After I joined POBA I started attending global conferences, meeting and communicating with asset owners, trying to learn from their experience, reading a lot of research material from international GPs, keeping track of world markets. I’ve also been keen to encourage my colleagues in this direction – delivering information to them, telling them what other investors are doing, encouraging them to attend conferences and meet people.
Being outward-focused and open to overseas innovation has always been a priority for me. My first job in 1988 was to invest in US public equity after the Korean capital markets had liberalised; even afterwards when I focused on managing Korean equities I was still trying to read a lot of international research material, thinking about how the Korean market is affected by global events and trends.
Q: Tell us a little about your collaboration with CalSTRS on private market investments.
I suppose you could see this as being the next step in the evolution of our private market investment approach: we started with domestic direct investments, then the next step was blind pooled funds, followed by Separate Managed Accounts. CalSTRS, who we started to work with two years ago when we were both LPs with the same real estate manager, has really helped us with this next step in the US market – they’ve been our partner in SMAs with two GPs, whereby they make up 50% of the SMA and we make up 50%. Our view was that we lacked very strong investment expertise in other people’s local markets: lots of Korean institutions have invested in US GPs, some have been successful and some have been burned, so we really do value the collaborative approach. While working together we have learned a great deal from their investment perspective, their GP selection criteria and their way of thinking about costs. They’re large and well-respected – they do have the investment power to select good opportunities. All the investments we’ve done with them have been successful so far, and at a very decent cost.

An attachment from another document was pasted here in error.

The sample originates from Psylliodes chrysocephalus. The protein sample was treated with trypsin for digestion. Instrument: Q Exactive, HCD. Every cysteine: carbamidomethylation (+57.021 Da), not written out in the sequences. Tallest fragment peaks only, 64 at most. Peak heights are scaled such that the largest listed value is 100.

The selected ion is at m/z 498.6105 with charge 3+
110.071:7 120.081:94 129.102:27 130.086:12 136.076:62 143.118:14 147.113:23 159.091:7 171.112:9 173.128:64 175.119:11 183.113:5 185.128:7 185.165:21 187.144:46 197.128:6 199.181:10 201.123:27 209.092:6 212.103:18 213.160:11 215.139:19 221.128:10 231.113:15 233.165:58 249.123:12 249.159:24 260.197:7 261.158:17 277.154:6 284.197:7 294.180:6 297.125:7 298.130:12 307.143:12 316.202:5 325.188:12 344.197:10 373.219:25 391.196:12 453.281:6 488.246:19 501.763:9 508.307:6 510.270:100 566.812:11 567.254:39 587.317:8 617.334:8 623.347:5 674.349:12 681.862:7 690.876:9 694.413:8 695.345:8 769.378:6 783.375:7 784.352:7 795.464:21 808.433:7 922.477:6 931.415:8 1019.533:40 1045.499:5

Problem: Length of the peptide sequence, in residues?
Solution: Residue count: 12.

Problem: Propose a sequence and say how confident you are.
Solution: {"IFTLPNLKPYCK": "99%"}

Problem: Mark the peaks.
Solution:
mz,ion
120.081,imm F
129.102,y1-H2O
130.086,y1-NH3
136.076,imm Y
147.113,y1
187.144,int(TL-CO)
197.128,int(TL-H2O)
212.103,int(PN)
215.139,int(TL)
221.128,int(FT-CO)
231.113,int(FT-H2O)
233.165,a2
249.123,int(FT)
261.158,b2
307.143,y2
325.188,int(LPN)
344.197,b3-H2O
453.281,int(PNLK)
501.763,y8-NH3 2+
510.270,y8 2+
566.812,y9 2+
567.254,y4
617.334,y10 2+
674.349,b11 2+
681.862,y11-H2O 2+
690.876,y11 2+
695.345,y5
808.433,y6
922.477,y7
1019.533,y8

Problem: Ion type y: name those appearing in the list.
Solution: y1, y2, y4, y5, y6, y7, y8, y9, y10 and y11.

Q: What’s in your mind for the future? What are the next innovations or the next asset classes you’re thinking about?
There are a few areas we’re thinking about at the moment. One is ESG: this is important to us as a public pension fund. We are trying to integrate ESG into our investment approach, although performance remains the priority and we cannot sacrifice returns significantly. Some of the new asset classes or sectors that we’re considering also have an ESG aspect: timberland and farmland, for example, is something that we looked at a few years ago but didn’t proceed with since we couldn’t find a good GP; we are now looking at again with an ESG perspective. Affordable housing (international) is another area we’re thinking about.
We are still a relatively small asset owner compared to some of our larger peers in Korea and globally. But smaller institutions can still be innovative. My aim is to make POBA a model asset owner in Korea – showing the way for our peers in some areas and being an example that other investors look towards.
We look forward to hearing about the next phase in POBA's journey, with the hunt for yield-generating private market investments proving ever-more competitive. Scroll down to read further insights from global asset owners in earlier instalments of the bfinance Investor Spotlight series.
This commentary is for institutional investors classified as Professional Clients as per FCA handbook rules COBS 3.5R. It does not constitute investment research, a financial promotion or a recommendation of any instrument, strategy or provider. The accuracy of information obtained from third parties has not been independently verified. Opinions not guarantees: the findings and opinions expressed herein are the intellectual property of bfinance and are subject to change; they are not intended to convey any guarantees as to the future performance of the investment products, asset classes, or capital markets discussed. The value of investments can go down as well as up.